International airlines including Jetstar and Qantas have resumed flights to and from Bali after the second eruption of Mt Agung in a week.
Most Saturday night flights were cancelled despite Indonesia’s disaster management authorities saying it was safe to fly to the Island.
“The volcano and movement of ash cloud are highly unpredictable and flights are subject to change at short notice based on assessment of safety to fly,” Jetstar said in a statement on its website.
Air Asia flights out of Perth airport have been departing as scheduled but flights out of other airports, including Darwin, have been cancelled.
The latest eruption is significantly stronger than last Tuesday’s eruption, with a cloud of steam and pulverised rock driven at least 1,500 metres above the volcano’s 3,000-metre peak.
There have been no new evacuations in Bali and a six kilometre exclusion zone around the volcano has not been extended.
Ngurah Rai airport in Denpasar remained open on Saturday night. But within two hours of the eruption, Jetstar cancelled or diverted four flights heading to Bali as well as five flights due to depart from the island.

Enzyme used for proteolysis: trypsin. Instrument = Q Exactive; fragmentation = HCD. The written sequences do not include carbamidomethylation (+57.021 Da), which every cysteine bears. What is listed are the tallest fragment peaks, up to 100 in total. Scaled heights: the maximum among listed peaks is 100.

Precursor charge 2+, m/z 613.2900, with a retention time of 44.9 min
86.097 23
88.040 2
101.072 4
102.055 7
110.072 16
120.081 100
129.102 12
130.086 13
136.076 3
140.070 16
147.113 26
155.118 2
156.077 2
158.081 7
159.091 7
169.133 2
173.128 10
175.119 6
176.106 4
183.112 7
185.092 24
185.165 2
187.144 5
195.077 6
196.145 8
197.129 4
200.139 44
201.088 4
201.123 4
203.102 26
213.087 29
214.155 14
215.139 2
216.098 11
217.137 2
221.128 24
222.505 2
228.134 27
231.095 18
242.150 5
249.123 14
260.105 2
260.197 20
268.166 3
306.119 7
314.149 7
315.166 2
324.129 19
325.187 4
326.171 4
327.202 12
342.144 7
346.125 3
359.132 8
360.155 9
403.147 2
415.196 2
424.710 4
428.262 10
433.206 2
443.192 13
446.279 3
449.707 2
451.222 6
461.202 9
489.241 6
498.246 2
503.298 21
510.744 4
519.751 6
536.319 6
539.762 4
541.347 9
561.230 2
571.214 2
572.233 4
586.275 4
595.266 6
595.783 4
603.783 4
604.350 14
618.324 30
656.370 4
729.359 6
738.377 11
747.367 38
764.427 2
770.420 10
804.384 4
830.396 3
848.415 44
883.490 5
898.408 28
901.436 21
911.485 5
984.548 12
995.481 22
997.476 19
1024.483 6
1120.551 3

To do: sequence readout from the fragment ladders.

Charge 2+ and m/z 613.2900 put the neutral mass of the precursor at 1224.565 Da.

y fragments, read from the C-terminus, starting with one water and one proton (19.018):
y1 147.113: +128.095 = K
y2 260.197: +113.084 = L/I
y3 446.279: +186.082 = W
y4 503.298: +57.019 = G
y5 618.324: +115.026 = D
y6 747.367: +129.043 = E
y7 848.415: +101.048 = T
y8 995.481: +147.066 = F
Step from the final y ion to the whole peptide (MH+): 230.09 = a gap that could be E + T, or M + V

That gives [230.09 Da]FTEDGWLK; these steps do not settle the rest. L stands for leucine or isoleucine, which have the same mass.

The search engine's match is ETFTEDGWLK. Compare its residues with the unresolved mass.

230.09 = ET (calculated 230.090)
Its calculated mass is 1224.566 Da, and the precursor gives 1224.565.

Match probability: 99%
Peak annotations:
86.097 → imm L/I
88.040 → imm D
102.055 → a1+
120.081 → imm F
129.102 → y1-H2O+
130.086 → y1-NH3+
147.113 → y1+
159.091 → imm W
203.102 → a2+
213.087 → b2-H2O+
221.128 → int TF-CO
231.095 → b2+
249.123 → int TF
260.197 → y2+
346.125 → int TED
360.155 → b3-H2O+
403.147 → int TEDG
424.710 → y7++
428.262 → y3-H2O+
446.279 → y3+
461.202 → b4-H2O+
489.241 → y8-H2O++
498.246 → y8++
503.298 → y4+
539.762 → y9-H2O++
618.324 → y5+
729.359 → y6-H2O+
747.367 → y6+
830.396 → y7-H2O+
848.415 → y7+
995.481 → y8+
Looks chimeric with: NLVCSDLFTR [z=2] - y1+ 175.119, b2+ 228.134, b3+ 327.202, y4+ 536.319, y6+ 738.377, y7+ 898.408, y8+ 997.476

Qantas, Virgin and Dutch airline KLM soon followed Jetstar’s lead in cancelling flights.
The pulverised rock contained in volcanic ash can cause significant damage to jet engines, but airlines have different criteria about how close to ash clouds their planes can operate.
A spokesman for Indonesia’s National Disaster Management Agency said the ash cloud was not affecting Denpasar’s flight paths and stated that it was still safe to fly in and out of the airport.
About 30,000 evacuees from Mt Agung remain in temporary accommodation. Most left their homes in September, when authorities first warned that a major eruption was likely.
Disaster agency spokesman Sutopo Purwo Nugroho said in total, eight international flights to Bali and 13 international flights departing from Bali were cancelled.
He said about 2,000 people were stranded at the airport.